The International Federation of Journalists today accused the Israeli authorities of “a disgraceful abuse of democracy” over the intimidation of Mordechai Vanunu, the whistle-blower arrested yesterday by Israeli police just six months after his release from jail, where he served 18 years for telling the world about Israel’s nuclear arsenal.
“It is extraordinary that a country calling itself the only democracy in the Middle East is itself guilty of this disgraceful and grotesque abuse of democracy,” said Aidan White, IFJ General Secretary. “Vanunu has served his time but continues to be persecuted.”
Vanunu was arrested on suspicion of leaking classified information to unauthorised parties and violating the terms of his release. Since his release in April this year he has been barred from leaving Israel and meeting with foreign media. The IFJ says it is absurd to imagine that after so long in jail he could possibly have any secrets to give away. “This is intimidation, pure and simple,” said White.
Vanunu was detained by police who raided the guesthouse at St. George’s Cathedral in East Jerusalem. After interrogation, he was taken before magistrates who ordered him confined to house arrest for seven days and banned him from contacting people connected to the investigation against him.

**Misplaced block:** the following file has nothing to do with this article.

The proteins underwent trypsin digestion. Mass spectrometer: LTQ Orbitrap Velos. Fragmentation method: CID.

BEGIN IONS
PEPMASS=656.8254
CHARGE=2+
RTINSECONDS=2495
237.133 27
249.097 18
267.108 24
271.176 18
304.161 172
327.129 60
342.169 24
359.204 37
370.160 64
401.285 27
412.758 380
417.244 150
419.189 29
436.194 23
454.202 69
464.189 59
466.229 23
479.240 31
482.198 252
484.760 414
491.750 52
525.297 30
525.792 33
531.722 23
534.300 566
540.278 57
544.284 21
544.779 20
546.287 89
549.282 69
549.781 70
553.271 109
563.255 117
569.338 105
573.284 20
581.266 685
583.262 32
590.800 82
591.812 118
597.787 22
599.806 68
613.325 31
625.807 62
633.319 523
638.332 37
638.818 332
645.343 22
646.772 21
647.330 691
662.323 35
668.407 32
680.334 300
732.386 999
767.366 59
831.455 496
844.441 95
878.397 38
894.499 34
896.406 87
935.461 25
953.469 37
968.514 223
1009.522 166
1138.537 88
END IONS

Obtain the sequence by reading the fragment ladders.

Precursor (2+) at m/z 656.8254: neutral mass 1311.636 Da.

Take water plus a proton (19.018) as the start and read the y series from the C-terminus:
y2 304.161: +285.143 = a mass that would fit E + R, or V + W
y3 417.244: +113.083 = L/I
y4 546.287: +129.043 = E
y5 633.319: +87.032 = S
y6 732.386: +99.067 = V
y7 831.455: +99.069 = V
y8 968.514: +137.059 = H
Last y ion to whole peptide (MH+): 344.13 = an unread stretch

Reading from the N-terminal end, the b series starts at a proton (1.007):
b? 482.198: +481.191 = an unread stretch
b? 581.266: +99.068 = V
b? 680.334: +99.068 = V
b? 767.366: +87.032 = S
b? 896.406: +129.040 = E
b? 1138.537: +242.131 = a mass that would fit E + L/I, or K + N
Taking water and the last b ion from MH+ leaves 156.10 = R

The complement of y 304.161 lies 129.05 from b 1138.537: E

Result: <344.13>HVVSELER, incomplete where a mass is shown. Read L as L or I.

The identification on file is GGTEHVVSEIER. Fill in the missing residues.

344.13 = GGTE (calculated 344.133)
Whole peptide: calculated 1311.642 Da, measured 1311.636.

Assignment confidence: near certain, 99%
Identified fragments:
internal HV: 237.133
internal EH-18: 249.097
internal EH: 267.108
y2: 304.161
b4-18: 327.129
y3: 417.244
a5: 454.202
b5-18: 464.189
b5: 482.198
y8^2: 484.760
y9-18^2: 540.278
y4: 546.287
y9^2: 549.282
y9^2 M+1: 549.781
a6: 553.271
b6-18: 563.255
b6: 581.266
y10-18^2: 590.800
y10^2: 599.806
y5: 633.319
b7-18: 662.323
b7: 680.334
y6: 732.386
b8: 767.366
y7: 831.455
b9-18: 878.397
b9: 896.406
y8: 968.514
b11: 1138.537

While he has acknowledged violating his release arrangement, which barred him from meeting foreigners or discussing his work as a technician at the Dimona nuclear plant, Vanunu says he had no classified information to reveal.
Vanunu was convicted in 1988 for divulging information and pictures of the Dimona reactor to the London Sunday Times. His revelations appeared to confirm expert opinion that Israel has the world’s sixth-largest stockpile of nuclear weapons, including hundreds of warheads. For years Israel has neither confirmed nor denied it has nuclear weapons.
Since his release, he has given interviews to some foreign media and this has irritated the authorities. The IFJ says that the harassment of Vanunu exposes Israel to criticism for its failure to respect the work of journalists and the people’s right to know.
“Any country that sends police onto church property violating respect for spiritual space in pursuit of a man for no greater crime than talking to reporters severely compromises its democratic credentials,” said White. “It is time to end the hounding of Vanunu, to drop the charges against him and to allow him to get on with the rest of his life in peace.”
The IFJ says that as well as lifting restrictions on Vanunu Israel should “face up to the truth about its place in the democratic world.” The protection of whistle-blowers like Vanunu is vital to free expression says the IFJ, which is campaigning for greater protection for journalists’ sources of information.
The IFJ represents more than 500,000 journalists in more than 110 countries.